Health

Women's Month: Turn empty platitudes into action

Marion Stevens

Until all women are safe and have access to health services, Women's Month will mean nothing, writes Marion Stevens.

An increasing number of women are dying due to a lack of access to safe abortions. (David Harrison, M&G)

Health is not only the preserve of the department of health. August is generally known as Women's Month and the range of women's health issues that are glossed over perhaps need a little more examination and so, too, to note the role of other government divisions such as the department of safety and security.

Our mother body and its female leaders championed access to abortion services, which, after wide consultation, went through Parliament under the leadership of Minister Nkosazana Dlamini-Zuma.

Women choose to have abortions and if the service is unavailable it is poor women who suffer. In South Africa, they are usually black and, nowadays, also possibly HIV infected. Increasing numbers of women are dying because of the lack of access to safe and legal abortions.

The health department has taken its eye off the ball in terms of the implementation of services. This is a challenge because a vibrant illegal market in backstreet abortions is flourishing again.

The department of health has passed the baton to the departments of safety and security and criminal justice to investigate and stop this illegal market, but it is apparent that they have no incentive to address these challenges and illegal providers continue to offer services to poor women with impunity.

Sadly, the City of Cape Town sees the advertising of illegal abortion services as an environmental problem. A request to get the police and the departments of health and environment together to discuss getting the police to investigate the issue has been met with a letter of retort and a request for any information to be passed on to the police to assist them with evidence "which may help in the investigation side of things". We need better leadership from our police and the City of Cape Town.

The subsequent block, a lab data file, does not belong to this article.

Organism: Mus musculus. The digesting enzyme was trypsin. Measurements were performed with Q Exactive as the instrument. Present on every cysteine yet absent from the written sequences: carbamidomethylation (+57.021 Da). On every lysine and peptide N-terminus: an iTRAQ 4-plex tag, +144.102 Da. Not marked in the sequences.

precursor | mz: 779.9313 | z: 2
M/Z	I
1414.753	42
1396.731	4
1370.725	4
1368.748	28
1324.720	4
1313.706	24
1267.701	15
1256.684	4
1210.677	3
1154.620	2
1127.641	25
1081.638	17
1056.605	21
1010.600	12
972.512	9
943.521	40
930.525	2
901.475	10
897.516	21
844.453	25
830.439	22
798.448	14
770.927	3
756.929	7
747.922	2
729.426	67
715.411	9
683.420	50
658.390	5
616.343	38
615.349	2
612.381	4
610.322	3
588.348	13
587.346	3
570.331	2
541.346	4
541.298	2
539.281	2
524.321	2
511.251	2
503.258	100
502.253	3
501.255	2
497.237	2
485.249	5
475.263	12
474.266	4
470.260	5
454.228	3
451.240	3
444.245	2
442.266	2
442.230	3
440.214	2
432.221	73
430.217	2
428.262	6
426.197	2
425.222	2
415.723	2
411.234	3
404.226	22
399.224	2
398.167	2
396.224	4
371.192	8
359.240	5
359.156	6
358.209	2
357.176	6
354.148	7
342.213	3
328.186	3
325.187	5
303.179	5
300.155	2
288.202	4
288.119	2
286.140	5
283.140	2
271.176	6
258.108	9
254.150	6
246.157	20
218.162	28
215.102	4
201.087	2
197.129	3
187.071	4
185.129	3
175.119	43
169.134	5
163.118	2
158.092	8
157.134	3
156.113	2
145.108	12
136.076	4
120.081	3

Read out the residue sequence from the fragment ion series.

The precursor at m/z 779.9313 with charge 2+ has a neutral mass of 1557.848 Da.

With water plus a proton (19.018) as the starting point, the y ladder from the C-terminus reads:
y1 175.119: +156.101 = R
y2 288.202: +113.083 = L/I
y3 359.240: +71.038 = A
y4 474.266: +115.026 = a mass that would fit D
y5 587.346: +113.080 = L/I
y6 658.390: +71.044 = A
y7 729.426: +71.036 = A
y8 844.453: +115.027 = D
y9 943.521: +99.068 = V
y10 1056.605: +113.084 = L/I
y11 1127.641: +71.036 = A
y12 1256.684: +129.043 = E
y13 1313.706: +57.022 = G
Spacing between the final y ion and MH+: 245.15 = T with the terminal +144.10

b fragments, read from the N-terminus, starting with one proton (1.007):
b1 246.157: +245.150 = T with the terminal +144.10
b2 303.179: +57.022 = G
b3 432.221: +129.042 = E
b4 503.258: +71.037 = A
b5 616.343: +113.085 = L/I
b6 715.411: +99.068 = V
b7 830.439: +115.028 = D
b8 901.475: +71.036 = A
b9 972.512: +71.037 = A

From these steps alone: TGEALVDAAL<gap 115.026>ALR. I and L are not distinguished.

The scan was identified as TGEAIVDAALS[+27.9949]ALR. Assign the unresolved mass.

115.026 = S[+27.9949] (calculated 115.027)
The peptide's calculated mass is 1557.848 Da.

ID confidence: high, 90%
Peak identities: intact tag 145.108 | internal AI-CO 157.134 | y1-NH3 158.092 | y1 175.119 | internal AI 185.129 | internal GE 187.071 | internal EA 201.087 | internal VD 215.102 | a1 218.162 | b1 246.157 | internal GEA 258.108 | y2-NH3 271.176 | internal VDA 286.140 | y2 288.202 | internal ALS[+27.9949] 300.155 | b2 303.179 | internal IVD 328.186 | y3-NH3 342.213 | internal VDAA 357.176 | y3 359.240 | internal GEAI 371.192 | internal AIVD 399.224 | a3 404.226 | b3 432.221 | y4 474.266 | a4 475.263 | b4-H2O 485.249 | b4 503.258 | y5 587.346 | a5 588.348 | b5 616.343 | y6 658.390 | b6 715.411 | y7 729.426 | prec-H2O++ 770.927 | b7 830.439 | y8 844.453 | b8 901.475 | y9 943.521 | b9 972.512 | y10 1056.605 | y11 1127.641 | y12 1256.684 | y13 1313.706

Lack of opportunities
It may be the oldest profession, but growing numbers of women are choosing sex work, given the lack of opportunities available in our economy.

Sex workers are part of the prevention and treatment response to HIV and are included in the key populations categories. Sex workers need condoms and abortions. The government and international programmes have funded great plans to train peer educators to enable the distribution of condoms and lubrication as part of the armoury against HIV prevention.

The problem is, however, that sex work is still criminalised in South Africa and police vans follow peer educators to harass and arrest sex workers and confiscate condoms as evidence against them.

Sex workers have been detained over the weekends without access to their HIV treatment. The situation in Cape Town is particularly bad because of a rather horrid vice squad. We wish they would go after the illegal abortion providers instead, but seemingly there are additional benefits when harassing sex workers.

This month two significant meetings took place. On August 15 the deputy minister of police, Makhotso Maggie Sotyu, met with the non-governmental organisations Sex Worker Education and Advocacy Taskforce (Sweat) and the South African Sex Worker Movement (Sisonke). The harassment and abuse of adult sex workers, both on the streets and during police apprehensions, were discussed.

The progress to decriminalise adult sex work in South Africa is another dominant issue of concern that Sweat and Sisonke have raised. Decriminalisation was also addressed in the sex work sector plan of the South African National Aids Council that was launched on August 23 at a meeting with the support of the deputy minister for women, children and people with disability, Hendrietta Bogopane-Zulu.

Equity and equality
Civil society welcomes the deputy minister of police's celebration of Women's Month with a programme that seeks to address and advocate for women's rights, equity and equality in South Africa. Her acknowledgment of the special responsibilities given to the ministry of police to give active support to the government's theme for this year's Women's Month programme is to be applauded.

The deputy minister urges all relevant stakeholders, including police officers, "to deliver high-quality services and a constructive relationship to uphold human rights during law enforcement", but we request that she provides leadership, gives traction to her statements to deal swiftly with the illegal abortion providers and directs her staff to stop harassing sex workers.

Civil society also welcomes the Aids Council's sex worker plan and in particular the move to decriminalise  sex work, which will go a long way towards the practical implementation of HIV prevention and treatment services for sex workers and their clients.

If Women's Month is to be anything more than a time of predictable platitudes, we need our police and health services to protect all women.

It is only when a women's place is everywhere and women can have safe abortions on demand, sex workers are not treated as criminals and women are free to walk anywhere at night that we will have reason to celebrate.

Marion Stevens is the co-ordinator of the reproductive group Wish Associates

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